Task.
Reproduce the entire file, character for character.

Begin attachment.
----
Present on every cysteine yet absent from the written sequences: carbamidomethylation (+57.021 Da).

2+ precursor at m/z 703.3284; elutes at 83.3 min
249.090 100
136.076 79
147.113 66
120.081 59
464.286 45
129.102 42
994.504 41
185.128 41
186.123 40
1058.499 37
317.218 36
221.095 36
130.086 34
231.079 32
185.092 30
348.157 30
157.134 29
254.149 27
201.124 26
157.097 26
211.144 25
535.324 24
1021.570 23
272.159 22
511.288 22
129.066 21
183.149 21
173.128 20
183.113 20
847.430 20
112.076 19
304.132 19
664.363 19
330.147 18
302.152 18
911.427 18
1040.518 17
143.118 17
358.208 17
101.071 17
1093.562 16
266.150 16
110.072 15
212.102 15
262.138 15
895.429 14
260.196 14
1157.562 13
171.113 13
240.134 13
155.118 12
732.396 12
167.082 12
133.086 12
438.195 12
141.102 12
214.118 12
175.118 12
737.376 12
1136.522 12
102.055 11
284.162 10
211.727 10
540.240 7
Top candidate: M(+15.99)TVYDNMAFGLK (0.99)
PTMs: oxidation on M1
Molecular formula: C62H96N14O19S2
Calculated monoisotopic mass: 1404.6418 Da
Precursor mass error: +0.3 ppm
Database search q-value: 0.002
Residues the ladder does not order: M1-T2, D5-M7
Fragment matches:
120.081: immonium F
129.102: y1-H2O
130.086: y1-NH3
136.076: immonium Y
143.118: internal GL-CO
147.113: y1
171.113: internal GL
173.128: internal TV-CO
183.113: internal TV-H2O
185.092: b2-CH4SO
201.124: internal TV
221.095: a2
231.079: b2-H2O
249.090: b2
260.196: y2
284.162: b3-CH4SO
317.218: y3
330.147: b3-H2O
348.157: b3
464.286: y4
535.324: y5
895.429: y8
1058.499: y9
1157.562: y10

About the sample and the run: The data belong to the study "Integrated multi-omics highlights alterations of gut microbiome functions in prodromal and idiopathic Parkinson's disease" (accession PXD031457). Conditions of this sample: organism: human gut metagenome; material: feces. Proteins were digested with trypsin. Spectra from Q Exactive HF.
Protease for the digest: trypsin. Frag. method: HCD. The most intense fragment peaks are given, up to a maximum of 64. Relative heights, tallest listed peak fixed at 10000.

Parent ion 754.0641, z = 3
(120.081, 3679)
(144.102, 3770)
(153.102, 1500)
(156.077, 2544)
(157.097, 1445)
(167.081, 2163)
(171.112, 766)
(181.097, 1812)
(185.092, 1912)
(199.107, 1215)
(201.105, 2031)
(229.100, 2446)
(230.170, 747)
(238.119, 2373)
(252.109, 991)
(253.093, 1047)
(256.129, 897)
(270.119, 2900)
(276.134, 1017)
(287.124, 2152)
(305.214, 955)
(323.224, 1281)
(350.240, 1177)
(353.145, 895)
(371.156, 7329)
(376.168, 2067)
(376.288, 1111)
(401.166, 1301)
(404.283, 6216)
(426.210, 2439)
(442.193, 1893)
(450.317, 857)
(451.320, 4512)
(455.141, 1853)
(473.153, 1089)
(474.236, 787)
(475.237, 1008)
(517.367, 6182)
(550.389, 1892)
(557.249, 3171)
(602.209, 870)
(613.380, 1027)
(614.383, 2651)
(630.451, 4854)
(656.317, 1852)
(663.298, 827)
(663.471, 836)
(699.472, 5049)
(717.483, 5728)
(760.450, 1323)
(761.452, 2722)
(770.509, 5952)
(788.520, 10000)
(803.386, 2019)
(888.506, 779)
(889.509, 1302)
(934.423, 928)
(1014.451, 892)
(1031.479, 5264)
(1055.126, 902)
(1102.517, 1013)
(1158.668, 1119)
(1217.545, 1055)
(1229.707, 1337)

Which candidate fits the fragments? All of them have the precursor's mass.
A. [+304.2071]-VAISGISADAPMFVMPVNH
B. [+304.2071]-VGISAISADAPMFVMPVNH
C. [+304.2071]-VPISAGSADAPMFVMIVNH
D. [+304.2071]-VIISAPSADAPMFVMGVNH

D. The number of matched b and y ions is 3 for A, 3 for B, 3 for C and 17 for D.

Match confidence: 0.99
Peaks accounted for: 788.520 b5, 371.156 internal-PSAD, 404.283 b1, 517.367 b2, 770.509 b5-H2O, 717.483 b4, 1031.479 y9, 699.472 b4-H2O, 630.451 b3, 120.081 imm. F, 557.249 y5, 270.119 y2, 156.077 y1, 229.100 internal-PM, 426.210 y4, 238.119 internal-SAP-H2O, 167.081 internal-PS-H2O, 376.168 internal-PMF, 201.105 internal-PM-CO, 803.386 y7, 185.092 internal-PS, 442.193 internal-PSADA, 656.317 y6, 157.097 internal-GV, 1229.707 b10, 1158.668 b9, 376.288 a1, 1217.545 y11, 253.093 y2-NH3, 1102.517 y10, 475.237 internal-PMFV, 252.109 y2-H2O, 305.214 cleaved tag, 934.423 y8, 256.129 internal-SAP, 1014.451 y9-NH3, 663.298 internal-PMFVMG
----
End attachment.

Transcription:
Present on every cysteine yet absent from the written sequences: carbamidomethylation (+57.021 Da).

2+ precursor at m/z 703.3284; elutes at 83.3 min
249.090 100
136.076 79
147.113 66
120.081 59
464.286 45
129.102 42
994.504 41
185.128 41
186.123 40
1058.499 37
317.218 36
221.095 36
130.086 34
231.079 32
185.092 30
348.157 30
157.134 29
254.149 27
201.124 26
157.097 26
211.144 25
535.324 24
1021.570 23
272.159 22
511.288 22
129.066 21
183.149 21
173.128 20
183.113 20
847.430 20
112.076 19
304.132 19
664.363 19
330.147 18
302.152 18
911.427 18
1040.518 17
143.118 17
358.208 17
101.071 17
1093.562 16
266.150 16
110.072 15
212.102 15
262.138 15
895.429 14
260.196 14
1157.562 13
171.113 13
240.134 13
155.118 12
732.396 12
167.082 12
133.086 12
438.195 12
141.102 12
214.118 12
175.118 12
737.376 12
1136.522 12
102.055 11
284.162 10
211.727 10
540.240 7
Top candidate: M(+15.99)TVYDNMAFGLK (0.99)
PTMs: oxidation on M1
Molecular formula: C62H96N14O19S2
Calculated monoisotopic mass: 1404.6418 Da
Precursor mass error: +0.3 ppm
Database search q-value: 0.002
Residues the ladder does not order: M1-T2, D5-M7
Fragment matches:
120.081: immonium F
129.102: y1-H2O
130.086: y1-NH3
136.076: immonium Y
143.118: internal GL-CO
147.113: y1
171.113: internal GL
173.128: internal TV-CO
183.113: internal TV-H2O
185.092: b2-CH4SO
201.124: internal TV
221.095: a2
231.079: b2-H2O
249.090: b2
260.196: y2
284.162: b3-CH4SO
317.218: y3
330.147: b3-H2O
348.157: b3
464.286: y4
535.324: y5
895.429: y8
1058.499: y9
1157.562: y10

About the sample and the run: The data belong to the study "Integrated multi-omics highlights alterations of gut microbiome functions in prodromal and idiopathic Parkinson's disease" (accession PXD031457). Conditions of this sample: organism: human gut metagenome; material: feces. Proteins were digested with trypsin. Spectra from Q Exactive HF.
Protease for the digest: trypsin. Frag. method: HCD. The most intense fragment peaks are given, up to a maximum of 64. Relative heights, tallest listed peak fixed at 10000.

Parent ion 754.0641, z = 3
(120.081, 3679)
(144.102, 3770)
(153.102, 1500)
(156.077, 2544)
(157.097, 1445)
(167.081, 2163)
(171.112, 766)
(181.097, 1812)
(185.092, 1912)
(199.107, 1215)
(201.105, 2031)
(229.100, 2446)
(230.170, 747)
(238.119, 2373)
(252.109, 991)
(253.093, 1047)
(256.129, 897)
(270.119, 2900)
(276.134, 1017)
(287.124, 2152)
(305.214, 955)
(323.224, 1281)
(350.240, 1177)
(353.145, 895)
(371.156, 7329)
(376.168, 2067)
(376.288, 1111)
(401.166, 1301)
(404.283, 6216)
(426.210, 2439)
(442.193, 1893)
(450.317, 857)
(451.320, 4512)
(455.141, 1853)
(473.153, 1089)
(474.236, 787)
(475.237, 1008)
(517.367, 6182)
(550.389, 1892)
(557.249, 3171)
(602.209, 870)
(613.380, 1027)
(614.383, 2651)
(630.451, 4854)
(656.317, 1852)
(663.298, 827)
(663.471, 836)
(699.472, 5049)
(717.483, 5728)
(760.450, 1323)
(761.452, 2722)
(770.509, 5952)
(788.520, 10000)
(803.386, 2019)
(888.506, 779)
(889.509, 1302)
(934.423, 928)
(1014.451, 892)
(1031.479, 5264)
(1055.126, 902)
(1102.517, 1013)
(1158.668, 1119)
(1217.545, 1055)
(1229.707, 1337)

Which candidate fits the fragments? All of them have the precursor's mass.
A. [+304.2071]-VAISGISADAPMFVMPVNH
B. [+304.2071]-VGISAISADAPMFVMPVNH
C. [+304.2071]-VPISAGSADAPMFVMIVNH
D. [+304.2071]-VIISAPSADAPMFVMGVNH

D. The number of matched b and y ions is 3 for A, 3 for B, 3 for C and 17 for D.

Match confidence: 0.99
Peaks accounted for: 788.520 b5, 371.156 internal-PSAD, 404.283 b1, 517.367 b2, 770.509 b5-H2O, 717.483 b4, 1031.479 y9, 699.472 b4-H2O, 630.451 b3, 120.081 imm. F, 557.249 y5, 270.119 y2, 156.077 y1, 229.100 internal-PM, 426.210 y4, 238.119 internal-SAP-H2O, 167.081 internal-PS-H2O, 376.168 internal-PMF, 201.105 internal-PM-CO, 803.386 y7, 185.092 internal-PS, 442.193 internal-PSADA, 656.317 y6, 157.097 internal-GV, 1229.707 b10, 1158.668 b9, 376.288 a1, 1217.545 y11, 253.093 y2-NH3, 1102.517 y10, 475.237 internal-PMFV, 252.109 y2-H2O, 305.214 cleaved tag, 934.423 y8, 256.129 internal-SAP, 1014.451 y9-NH3, 663.298 internal-PMFVMG